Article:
Without a doubt, meningitis is scary!

In general terms, it’s an inflammation of the protective membranes covering the brain and spine; both of which are very sensitive areas of the human body.

Usually, a bacterial or viral infection of the fluid surrounding the brain and spine causes the swelling.   In either case, if left untreated, or if treated incorrectly, meningitis can have catastrophic consequences.

The Five Types of Meningitis

Meningitis is an incredibly serious and, it can be a fatal disease; yet its early signs often look like the flu, which can make it very difficult to diagnose. The condition takes 5 main forms:

  1. Viral
  2. Bacterial
  3. Parasitic
  4. Fungal
  5. Non-Infectious or Aseptic

Viral meningitis often resolves on its own without treatment, however making the diagnosis of viral meningitis is equally as important as diagnosing the other causes of meningitis, even if only to exclude the other more serious causes. If, however, you have bacterial or fungal meningitis (parasitic and aseptic meningitis are far more rare forms of meningitis than the other forms), early medical diagnosis and treatment is essential.

It’s Important to Get the Diagnosis Right

If medical treatment is delayed because signs are misinterpreted or mistaken for influenza, there can be serious repercussions.

While no symptom can itself guarantee a diagnosis of meningitis, symptoms such as unexpected fever, serious headache, and a stiff neck are the hallmark indicators of the disease. Anyone experiencing these signs should immediately seek medical attention.

Making The Diagnosis of Meningitis

Step one of diagnosing meningitis requires a physical examination. A doctor should perform specific tests while performing the physical examination to look for indicators that a patient may have meningitis.

Step two of diagnosing the condition is looking for “Brudzinski’s Sign,” which is a test where the stiffness in a patient’s neck causes the patient to immediately bend the knees and hips when bending the neck.

A physician should also look for “Kernig’s Sign.” This is a test to measure if the patient feels any pain in the thigh when extending the leg.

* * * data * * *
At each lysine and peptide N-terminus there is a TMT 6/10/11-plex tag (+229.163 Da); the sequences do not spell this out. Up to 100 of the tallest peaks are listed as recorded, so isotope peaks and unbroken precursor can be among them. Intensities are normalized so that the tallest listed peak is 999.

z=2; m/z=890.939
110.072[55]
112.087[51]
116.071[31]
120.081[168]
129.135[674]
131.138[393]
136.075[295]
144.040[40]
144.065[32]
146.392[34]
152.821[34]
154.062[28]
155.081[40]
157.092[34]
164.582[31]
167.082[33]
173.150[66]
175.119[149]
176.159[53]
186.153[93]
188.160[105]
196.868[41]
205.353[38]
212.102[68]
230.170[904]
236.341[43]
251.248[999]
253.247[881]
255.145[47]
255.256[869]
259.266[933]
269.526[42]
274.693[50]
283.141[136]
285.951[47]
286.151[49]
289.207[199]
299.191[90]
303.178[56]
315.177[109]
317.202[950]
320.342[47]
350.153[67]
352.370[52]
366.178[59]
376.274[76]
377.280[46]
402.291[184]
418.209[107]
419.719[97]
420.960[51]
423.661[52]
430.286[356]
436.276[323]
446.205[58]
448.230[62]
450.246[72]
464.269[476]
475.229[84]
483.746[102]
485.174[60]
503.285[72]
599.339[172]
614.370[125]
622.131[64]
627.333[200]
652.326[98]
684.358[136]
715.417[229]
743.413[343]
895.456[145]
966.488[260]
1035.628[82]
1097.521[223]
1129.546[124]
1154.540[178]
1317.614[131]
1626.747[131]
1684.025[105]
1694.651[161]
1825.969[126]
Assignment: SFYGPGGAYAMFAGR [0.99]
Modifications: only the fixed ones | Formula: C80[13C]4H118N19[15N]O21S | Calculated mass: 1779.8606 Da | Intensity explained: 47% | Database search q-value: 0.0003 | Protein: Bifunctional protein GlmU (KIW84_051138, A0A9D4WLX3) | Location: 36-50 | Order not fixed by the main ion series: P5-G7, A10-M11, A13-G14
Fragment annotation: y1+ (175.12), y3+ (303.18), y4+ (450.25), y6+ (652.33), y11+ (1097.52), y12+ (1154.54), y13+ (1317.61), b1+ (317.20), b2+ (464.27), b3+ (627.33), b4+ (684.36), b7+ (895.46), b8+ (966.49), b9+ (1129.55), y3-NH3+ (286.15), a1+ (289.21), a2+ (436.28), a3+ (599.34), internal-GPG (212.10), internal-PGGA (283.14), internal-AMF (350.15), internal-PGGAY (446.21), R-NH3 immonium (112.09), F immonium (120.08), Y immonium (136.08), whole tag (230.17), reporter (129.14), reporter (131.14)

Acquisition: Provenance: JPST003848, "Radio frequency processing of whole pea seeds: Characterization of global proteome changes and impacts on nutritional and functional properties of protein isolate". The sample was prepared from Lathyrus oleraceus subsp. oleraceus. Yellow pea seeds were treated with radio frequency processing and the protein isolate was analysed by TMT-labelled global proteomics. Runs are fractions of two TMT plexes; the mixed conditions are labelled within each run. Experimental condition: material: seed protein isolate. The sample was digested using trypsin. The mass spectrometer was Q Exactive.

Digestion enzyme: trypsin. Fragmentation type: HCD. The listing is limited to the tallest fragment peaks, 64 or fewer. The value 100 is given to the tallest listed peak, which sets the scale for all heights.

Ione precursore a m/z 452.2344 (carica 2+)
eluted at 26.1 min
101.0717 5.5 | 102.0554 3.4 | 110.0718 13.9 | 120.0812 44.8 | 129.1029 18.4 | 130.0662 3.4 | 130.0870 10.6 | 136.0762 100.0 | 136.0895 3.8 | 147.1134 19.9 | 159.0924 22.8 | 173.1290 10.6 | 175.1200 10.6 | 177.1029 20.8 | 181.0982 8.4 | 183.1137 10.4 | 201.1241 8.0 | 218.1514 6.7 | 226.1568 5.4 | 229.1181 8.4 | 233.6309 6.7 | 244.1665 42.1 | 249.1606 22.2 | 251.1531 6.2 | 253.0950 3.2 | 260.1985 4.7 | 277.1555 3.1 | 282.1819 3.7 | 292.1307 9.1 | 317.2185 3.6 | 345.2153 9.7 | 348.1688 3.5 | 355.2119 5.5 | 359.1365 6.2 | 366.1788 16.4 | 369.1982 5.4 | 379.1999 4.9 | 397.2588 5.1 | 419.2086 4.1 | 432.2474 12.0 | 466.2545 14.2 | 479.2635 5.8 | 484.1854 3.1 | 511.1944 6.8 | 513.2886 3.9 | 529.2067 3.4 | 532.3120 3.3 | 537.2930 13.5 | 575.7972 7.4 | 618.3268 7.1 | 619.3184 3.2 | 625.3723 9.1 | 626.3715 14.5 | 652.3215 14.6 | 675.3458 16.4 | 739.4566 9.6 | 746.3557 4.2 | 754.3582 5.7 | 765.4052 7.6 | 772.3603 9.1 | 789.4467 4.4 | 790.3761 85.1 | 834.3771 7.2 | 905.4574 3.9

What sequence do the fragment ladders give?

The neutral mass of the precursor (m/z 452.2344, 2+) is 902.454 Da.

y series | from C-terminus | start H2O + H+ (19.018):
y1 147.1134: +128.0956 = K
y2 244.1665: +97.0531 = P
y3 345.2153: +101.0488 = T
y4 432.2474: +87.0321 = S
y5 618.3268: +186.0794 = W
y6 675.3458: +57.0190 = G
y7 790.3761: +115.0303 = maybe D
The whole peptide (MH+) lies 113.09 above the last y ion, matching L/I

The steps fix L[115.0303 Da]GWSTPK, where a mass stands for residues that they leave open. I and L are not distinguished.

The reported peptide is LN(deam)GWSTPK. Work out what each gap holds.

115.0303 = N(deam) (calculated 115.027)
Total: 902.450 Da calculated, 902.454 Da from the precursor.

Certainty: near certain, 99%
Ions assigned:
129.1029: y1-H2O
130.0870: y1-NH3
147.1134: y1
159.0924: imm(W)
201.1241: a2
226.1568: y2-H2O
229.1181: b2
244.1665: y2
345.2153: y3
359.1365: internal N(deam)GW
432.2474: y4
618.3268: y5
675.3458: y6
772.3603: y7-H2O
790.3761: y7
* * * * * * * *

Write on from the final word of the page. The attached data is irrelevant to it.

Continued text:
Finally, a doctor may start a patient on prescription antibiotics right away, even before determining the type of meningitis.  Prescription antibiotics are recommended, often as a precaution where there is a reasonably high likelihood of the patient having meningitis.

Biological Tests for Meningitis

In addition to a physical exam, there are biological tests that should be performed to confirm or deny the existence of meningitis. These tests include:

  • Blood tests. Basic blood tests are performed to search for signs that point to the existence of meningitis.
  • CT scan. Brain scans can reveal inflammation, internal bleeding, or other irregularities in the spine and brain tissue. It can also spot conditions such as brain swelling, abscess, or hemorrhage, which might make a lumbar puncture risky.
  • Spinal Tap. Inflammation is usually brought on by an infection in the spinal fluid. A spinal tap collects a sample of this cerebrospinal fluid so that it can be sent to a lab for further inspection.

What to Do If You Were Misdiagnosed

Unfortunately, not all doctors get the diagnosis right. This may or may not be their fault. If you believe that you or a loved one contracted meningitis due to malpractice or negligence, then it might be a good time to speak with a Los Angeles catastrophic injury lawyer, such as one of the lawyers at The Trial Law Offices of Bradley I. Kramer. Contact us to see how we can help ease your burden and determine whether or not you are deserving of compensation for your injuries.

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